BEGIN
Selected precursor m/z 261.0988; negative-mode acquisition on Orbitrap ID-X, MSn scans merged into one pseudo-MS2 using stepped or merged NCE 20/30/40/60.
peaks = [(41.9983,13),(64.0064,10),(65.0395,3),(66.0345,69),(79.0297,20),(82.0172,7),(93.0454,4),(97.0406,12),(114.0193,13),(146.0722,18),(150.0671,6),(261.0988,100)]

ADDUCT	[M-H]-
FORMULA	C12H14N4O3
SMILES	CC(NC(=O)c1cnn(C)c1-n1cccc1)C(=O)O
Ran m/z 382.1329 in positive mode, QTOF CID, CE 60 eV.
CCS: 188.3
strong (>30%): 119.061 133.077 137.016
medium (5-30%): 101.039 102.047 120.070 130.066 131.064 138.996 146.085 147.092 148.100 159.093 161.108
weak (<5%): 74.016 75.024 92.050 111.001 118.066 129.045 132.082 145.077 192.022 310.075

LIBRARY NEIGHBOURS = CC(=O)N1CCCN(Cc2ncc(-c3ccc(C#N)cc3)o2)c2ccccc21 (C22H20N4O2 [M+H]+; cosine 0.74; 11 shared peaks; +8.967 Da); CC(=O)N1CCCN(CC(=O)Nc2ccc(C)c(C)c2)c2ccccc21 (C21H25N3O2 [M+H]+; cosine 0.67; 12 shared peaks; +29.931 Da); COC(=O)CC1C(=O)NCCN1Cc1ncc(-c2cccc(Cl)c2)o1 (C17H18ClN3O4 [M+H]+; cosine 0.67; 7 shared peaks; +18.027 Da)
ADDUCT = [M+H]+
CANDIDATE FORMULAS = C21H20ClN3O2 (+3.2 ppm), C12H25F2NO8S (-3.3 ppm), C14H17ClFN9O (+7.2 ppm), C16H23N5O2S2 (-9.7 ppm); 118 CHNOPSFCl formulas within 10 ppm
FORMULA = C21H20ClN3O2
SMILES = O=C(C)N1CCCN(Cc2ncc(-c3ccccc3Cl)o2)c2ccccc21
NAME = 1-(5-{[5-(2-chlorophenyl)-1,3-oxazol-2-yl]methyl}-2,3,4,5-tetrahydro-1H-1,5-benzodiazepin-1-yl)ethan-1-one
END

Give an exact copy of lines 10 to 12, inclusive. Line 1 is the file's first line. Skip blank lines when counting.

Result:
weak (<5%): 74.016 75.024 92.050 111.001 118.066 129.045 132.082 145.077 192.022 310.075

LIBRARY NEIGHBOURS = CC(=O)N1CCCN(Cc2ncc(-c3ccc(C#N)cc3)o2)c2ccccc21 (C22H20N4O2 [M+H]+; cosine 0.74; 11 shared peaks; +8.967 Da); CC(=O)N1CCCN(CC(=O)Nc2ccc(C)c(C)c2)c2ccccc21 (C21H25N3O2 [M+H]+; cosine 0.67; 12 shared peaks; +29.931 Da); COC(=O)CC1C(=O)NCCN1Cc1ncc(-c2cccc(Cl)c2)o1 (C17H18ClN3O4 [M+H]+; cosine 0.67; 7 shared peaks; +18.027 Da)
ADDUCT = [M+H]+